The hypothesis of Crassulacean acid metabolism (CAM) is that it is a physiological adaptation to arid or otherwise dry habitats. Stomata are closed during the day and open at night when the evaporative demand is low. Thus exogenous CO2 is fixed at night with relatively little water loss. CAM is typically found in succulents occurring in desert and dry Mediterranean regions, but not in the cold deserts of Asia. Recently, it has become known that many arid tropical succulent plants are CAM as well, particularly those growing epiphytically. The vegetation of St. John, U.S. Virgin Islands, ranges from desertlike cacti at the windward, dry eastern side of the island to near tropical rainforest at the higher elevations. Native CAM plants are found in families Agavaceae, Bromeliaceae, Cactaceae, Clusiaceae, Orchidaceae, Piperaceae and Vitaceae. Exotic CAM species are in the families Aizoaceae, Crassulaceae, and Liliaceae. The distribution of these plants is entirely consistent with the hypothesis of CAM being an adaptation to arid habitats. All species in the Agavaceae and Cactaceae are CAM. All of the Bromeliaceae with the exception of the terrestrial Pitcairnia and the epiphytic Catopsis are CAM. The epiphytic and dry habitat orchids occurring in the genera Epidendrum, Oncidium, Vanilla, and Tetramicra are CAM. Of three species of Cissus, only the species occurring in the most arid zones, C. trifoliata, is CAM. Clusia rosea is enigmatic in that it is epiphytic when young and a rooted tree when mature. It is the only known genus of true dicotyledonous trees to have CAM. Two of the most serious exotic weeds naturalized in arid scrub areas are CAM, Sansevieria trifasciata and Bryophyllum pinnatum.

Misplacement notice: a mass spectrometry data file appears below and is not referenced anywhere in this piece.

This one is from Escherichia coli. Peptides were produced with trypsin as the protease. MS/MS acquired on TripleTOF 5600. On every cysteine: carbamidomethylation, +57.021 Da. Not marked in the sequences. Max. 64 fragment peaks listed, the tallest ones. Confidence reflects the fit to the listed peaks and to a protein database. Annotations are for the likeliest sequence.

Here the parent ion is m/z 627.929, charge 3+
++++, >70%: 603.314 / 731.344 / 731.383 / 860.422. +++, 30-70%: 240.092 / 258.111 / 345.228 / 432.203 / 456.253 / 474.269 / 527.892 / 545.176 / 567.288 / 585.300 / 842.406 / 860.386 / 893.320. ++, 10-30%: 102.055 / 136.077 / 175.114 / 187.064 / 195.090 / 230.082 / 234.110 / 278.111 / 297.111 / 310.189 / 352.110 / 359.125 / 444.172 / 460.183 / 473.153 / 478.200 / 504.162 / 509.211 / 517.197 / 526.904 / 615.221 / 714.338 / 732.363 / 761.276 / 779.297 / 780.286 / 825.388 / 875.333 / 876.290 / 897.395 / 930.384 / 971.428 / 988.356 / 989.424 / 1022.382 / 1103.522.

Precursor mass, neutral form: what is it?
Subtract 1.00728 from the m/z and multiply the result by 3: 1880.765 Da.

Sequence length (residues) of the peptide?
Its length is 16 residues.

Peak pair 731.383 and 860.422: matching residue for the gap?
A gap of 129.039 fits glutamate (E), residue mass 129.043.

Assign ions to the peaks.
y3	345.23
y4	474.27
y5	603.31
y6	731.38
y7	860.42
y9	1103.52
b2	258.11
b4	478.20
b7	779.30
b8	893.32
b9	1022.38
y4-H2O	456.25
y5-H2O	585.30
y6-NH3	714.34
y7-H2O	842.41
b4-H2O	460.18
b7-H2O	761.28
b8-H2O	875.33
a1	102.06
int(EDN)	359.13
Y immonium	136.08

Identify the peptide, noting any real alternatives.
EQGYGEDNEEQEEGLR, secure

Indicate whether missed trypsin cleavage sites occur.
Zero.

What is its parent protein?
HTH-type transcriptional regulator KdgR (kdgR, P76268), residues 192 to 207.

Ting, Irwin P.
"Photosynthesis of Arid and Subtropical Succulent Plants,"
Aliso: A Journal of Systematic and Evolutionary Botany:
2, Article 14.
Available at: http://scholarship.claremont.edu/aliso/vol12/iss2/14
© 1989 Irwin P. Ting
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